Road safety for kids

We look at how to keep your kids safe on the road

It’s Road Safety Week! There is nothing more important than road safety, and whether you are a driver, a cyclist or a pedestrian, road safety is imperative.

One of the things that is often overlooked when talking about road safety is child road safety. We talk about keeping safe as a driver, or a cyclist, but it is rare that we look at how to keep you and your child safe whilst walking along a path and when crossing the road.

We want to change that. So in this article, we are going to look at some top tips for keeping your child safe when it comes to being a pedestrian, and how to teach them some tips about road safety.

Road safety tips for you and your child

Here are some of our top tips for keeping you and your child safe while pedestrians.

When you are walking along the pavement

While this seems like the safest thing to do when it comes to roads, you can still ensure that you and your child are as safe as possible when walking along the road.

Hold your child’s hand

As much as kids may hate it, holding their hand is the best way to ensure they are safe walking along a pavement. We also recommend you walking on the outside of the pavement and your child walking on the inside of the pavement, away from the traffic, if you do this a few times it becomes habit.

Consider reins

If you have toddlers, consider reins for your child while you are walking along busy roads. If not, strap them in a pushchair.

parent holding childs hand whilst crossing the road

Be aware of hidden entrances

Look out for hidden entrances and driveways, and encourage your child to do the same. It can be difficult for motorists to see youngsters, particularly if they are reversing, so be careful when walking along roads with driveways that go onto the path.

Generally, children aren’t ready to cross the road on their own until they are eight years old at the youngest. Even then, they may still not be ready. However, if you encourage them to look out for cars, and make them aware of the dangers of not looking out for cars then this will help them when the time comes.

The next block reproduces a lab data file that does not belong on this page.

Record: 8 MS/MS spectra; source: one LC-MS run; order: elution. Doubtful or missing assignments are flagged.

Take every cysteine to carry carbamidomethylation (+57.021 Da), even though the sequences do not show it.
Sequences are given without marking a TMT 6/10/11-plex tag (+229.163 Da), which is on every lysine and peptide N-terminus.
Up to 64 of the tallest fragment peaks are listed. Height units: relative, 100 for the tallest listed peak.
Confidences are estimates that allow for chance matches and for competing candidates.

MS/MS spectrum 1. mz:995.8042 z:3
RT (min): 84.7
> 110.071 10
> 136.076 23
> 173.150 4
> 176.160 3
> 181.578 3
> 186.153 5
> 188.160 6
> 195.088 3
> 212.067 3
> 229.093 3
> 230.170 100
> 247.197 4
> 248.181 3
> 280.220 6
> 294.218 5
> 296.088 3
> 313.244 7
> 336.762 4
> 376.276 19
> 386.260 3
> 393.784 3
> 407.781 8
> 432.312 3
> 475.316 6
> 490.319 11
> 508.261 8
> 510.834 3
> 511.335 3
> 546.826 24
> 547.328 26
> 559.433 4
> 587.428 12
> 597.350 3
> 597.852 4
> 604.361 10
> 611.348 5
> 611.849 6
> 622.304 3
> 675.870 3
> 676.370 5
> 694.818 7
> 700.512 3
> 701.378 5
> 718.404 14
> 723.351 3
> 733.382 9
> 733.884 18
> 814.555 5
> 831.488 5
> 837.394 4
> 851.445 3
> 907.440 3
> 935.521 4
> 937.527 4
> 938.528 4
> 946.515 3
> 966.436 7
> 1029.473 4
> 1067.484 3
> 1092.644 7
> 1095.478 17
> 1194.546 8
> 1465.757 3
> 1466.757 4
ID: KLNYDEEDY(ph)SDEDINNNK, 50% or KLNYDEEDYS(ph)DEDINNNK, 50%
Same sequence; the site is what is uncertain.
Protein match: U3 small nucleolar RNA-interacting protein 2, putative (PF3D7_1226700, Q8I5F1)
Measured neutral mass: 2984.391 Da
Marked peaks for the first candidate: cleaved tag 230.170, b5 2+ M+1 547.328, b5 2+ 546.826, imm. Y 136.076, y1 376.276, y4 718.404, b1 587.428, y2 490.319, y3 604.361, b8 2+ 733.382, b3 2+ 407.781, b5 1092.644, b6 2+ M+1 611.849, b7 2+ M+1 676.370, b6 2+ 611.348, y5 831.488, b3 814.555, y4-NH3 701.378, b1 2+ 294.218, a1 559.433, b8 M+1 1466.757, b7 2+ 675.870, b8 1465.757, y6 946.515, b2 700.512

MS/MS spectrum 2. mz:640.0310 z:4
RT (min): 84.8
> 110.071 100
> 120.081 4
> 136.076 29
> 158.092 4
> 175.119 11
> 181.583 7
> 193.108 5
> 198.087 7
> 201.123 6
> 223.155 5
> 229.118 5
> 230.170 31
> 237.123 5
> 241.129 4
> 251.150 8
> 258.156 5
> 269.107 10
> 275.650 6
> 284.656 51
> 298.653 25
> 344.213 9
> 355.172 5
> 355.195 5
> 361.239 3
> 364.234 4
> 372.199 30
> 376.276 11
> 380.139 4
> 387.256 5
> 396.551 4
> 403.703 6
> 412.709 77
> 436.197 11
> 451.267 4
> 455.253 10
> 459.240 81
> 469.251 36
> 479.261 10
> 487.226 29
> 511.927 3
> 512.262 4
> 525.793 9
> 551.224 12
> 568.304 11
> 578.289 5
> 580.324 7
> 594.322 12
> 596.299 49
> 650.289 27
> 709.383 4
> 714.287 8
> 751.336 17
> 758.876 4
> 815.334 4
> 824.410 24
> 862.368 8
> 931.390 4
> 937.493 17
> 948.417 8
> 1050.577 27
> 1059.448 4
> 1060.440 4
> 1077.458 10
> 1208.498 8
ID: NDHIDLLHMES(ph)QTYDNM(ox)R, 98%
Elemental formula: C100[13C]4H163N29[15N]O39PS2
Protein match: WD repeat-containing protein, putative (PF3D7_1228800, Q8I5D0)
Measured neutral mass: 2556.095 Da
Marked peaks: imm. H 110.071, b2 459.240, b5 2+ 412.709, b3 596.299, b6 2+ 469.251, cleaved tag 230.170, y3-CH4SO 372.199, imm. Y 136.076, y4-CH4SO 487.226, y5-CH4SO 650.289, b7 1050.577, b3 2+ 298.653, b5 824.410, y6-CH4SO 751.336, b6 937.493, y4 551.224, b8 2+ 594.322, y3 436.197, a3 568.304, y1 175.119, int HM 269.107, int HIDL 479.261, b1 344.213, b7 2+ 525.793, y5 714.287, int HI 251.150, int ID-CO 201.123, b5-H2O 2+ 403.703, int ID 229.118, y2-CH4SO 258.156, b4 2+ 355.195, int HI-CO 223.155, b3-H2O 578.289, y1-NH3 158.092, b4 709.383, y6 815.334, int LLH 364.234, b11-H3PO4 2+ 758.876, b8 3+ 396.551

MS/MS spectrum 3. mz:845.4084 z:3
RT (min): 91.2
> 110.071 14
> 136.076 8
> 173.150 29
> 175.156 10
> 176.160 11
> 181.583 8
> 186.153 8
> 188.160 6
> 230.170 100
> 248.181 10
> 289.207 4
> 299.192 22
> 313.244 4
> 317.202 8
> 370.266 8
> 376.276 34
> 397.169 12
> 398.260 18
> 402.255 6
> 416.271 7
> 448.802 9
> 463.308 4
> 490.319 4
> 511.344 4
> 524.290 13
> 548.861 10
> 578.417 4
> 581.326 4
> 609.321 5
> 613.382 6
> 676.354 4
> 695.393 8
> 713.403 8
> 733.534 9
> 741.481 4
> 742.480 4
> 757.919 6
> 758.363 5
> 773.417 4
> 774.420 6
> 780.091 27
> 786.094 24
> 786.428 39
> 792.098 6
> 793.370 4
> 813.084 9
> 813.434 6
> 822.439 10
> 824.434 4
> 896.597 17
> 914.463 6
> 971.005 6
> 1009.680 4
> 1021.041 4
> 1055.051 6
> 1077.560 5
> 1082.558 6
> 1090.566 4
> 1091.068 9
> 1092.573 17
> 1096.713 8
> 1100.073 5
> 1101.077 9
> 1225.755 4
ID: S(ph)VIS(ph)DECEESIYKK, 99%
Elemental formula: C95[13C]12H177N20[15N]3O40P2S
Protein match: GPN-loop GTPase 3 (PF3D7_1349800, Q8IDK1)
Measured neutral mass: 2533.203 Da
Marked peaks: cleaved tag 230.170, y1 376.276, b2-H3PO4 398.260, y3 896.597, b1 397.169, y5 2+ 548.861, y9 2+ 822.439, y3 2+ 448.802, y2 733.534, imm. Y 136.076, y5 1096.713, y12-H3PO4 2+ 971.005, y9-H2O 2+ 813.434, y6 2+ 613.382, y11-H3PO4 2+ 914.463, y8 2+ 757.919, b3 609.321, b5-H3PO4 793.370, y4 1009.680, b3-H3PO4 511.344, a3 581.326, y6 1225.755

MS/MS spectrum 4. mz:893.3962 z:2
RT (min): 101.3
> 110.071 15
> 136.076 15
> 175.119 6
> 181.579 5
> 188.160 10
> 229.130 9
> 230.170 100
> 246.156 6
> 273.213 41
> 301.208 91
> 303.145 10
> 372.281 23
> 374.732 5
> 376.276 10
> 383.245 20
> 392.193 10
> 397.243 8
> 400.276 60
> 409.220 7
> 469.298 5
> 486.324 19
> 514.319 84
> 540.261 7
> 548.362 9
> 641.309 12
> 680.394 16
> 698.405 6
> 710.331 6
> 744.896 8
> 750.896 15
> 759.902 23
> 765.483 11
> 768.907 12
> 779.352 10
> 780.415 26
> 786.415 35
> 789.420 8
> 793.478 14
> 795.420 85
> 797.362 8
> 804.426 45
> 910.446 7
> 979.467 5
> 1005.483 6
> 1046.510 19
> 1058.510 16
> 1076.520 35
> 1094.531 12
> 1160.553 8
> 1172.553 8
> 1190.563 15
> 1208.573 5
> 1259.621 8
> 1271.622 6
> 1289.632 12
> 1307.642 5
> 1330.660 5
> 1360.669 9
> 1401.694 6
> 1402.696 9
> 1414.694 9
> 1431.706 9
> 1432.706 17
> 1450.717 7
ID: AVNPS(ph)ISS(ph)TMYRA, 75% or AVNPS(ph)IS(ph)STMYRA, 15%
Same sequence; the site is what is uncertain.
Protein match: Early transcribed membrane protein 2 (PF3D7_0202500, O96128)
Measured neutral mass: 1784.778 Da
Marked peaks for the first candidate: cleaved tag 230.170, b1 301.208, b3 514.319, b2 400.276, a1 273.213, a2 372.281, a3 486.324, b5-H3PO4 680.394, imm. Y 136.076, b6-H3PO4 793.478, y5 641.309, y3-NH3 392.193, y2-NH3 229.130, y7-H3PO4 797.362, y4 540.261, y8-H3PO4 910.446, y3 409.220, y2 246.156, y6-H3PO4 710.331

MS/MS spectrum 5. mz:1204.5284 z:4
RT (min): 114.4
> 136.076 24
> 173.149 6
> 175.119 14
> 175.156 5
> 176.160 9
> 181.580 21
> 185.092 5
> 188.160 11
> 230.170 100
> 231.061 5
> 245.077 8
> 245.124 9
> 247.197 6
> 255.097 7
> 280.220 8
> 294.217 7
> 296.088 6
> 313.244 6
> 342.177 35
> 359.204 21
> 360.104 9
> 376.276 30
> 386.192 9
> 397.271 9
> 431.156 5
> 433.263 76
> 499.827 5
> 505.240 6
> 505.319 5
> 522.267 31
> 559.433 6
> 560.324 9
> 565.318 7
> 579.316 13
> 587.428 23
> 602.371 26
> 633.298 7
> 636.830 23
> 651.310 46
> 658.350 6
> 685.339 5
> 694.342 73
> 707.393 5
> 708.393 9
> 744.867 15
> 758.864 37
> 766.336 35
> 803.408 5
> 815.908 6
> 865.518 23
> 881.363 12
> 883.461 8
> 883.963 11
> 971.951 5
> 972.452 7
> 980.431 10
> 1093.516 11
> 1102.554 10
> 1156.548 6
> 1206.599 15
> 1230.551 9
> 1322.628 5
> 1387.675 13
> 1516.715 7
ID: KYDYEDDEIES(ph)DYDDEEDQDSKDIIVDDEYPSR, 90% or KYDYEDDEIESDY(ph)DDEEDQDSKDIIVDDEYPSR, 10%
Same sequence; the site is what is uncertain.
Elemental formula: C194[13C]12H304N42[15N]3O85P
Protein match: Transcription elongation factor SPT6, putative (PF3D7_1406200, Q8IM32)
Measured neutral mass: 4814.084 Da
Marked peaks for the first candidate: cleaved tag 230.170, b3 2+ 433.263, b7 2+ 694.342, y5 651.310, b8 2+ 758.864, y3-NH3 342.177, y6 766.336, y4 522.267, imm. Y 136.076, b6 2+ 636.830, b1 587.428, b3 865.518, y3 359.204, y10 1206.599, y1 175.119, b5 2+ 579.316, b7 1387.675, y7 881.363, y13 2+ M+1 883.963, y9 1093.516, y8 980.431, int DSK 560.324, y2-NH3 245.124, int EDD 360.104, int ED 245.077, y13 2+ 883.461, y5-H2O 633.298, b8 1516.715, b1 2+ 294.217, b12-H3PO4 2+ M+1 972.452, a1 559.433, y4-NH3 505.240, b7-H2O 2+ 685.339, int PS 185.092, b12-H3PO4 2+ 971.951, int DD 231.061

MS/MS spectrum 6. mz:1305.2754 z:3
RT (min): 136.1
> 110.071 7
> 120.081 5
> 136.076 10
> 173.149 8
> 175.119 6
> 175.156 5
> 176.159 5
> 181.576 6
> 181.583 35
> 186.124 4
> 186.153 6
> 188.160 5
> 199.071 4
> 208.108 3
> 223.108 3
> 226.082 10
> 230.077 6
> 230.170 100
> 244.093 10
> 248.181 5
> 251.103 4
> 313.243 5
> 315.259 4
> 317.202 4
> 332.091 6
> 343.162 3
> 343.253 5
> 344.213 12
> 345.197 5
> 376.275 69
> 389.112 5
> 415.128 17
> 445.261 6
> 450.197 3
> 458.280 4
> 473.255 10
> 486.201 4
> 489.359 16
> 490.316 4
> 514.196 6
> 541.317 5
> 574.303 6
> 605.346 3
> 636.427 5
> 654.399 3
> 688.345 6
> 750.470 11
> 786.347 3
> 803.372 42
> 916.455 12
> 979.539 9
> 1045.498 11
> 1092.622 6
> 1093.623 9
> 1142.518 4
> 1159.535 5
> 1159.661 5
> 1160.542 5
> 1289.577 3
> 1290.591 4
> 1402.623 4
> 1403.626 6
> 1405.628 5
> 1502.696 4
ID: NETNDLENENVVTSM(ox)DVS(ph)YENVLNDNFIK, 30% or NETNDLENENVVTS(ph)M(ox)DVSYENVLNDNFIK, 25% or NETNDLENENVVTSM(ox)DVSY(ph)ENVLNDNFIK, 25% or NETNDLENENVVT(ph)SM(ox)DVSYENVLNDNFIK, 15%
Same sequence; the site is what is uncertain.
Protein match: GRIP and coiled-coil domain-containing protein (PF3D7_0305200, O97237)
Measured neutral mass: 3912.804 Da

mother with two children waiting to cross at a zebra crossing

When you are crossing the road

Crossing the road is the most dangerous thing you can do while a pedestrian. But of course, it doesn’t have to be dangerous. Teaching your kids how to cross the road safely from a young age will prevent any incidents later down the line. It should be noted here that if you have a pushchair and you are crossing the road to wait with the pushchair beside you, instead of poking out on the edge of the kerb or on the road in front of you park your pushchair next to you to avoid any incidents.

Set a good example

As we get older, we get slightly more relaxed about road safety, you only have to walk in London for five minutes to realise that. However, when you have a child with you, you must set a good example. Choose a safe place to cross and explain why. When possible, always cross at a pedestrian crossing and always wait for the green man. It can be tempting to cross when the light goes amber, but your child will have to learn to wait for the green man to tell them it is safe to cross.

Tell them where not to cross

This includes in-between cars where they may not be seen, on corners or where they cannot see far along the road.

traffic officer controlling the traffic

Ask them where to cross the road

Once they are slightly older, ask your child where the best place to cross the road is.

This will give them a chance to think about road safety and, by the time they are old enough to cross they should be in the habit of searching for the best place to cross and when to cross at the right time. This will also make them more conscious of their environment and their surroundings.

Use the Green Cross Code

Remember the dancing, singing hedgehogs that taught you to stop, look and go? If not, we have provided a video below. We guarantee you will be singing the song for the rest of the day.

Anyway, teach your child the Green Cross Code. Go through it with them before you cross a road. If you need reminding, here is the Green Cross Code:

  • Find the safest place to cross
    • This includes subways, footbridges, islands, zebra crossings or where there is a crossing point controlled by a police officer or a patrol officer.
  • Stop just before you get to the kerb
  • Don’t get too close to the traffic
  • Look for traffic and listen
  • If traffic is coming, let it pass
  • When it is safe to cross, go straight across the road and do not run

Make sure everyone else that looks after your child also practices road safety

If you have older children that often look after the younger ones, babysitters or family members that watch your children, make sure they are following the same road safety rules that you do.

This stops children from being confused about what is right and what isn’t. Also, if they are young adults, such as an older cousin, then children often idolise that young adult. Therefore, they are prone to copying them and this could happen when it comes to road safety. If your child sees their older cousin or their older neighbour being irresponsible when it comes to road safety then they could copy this.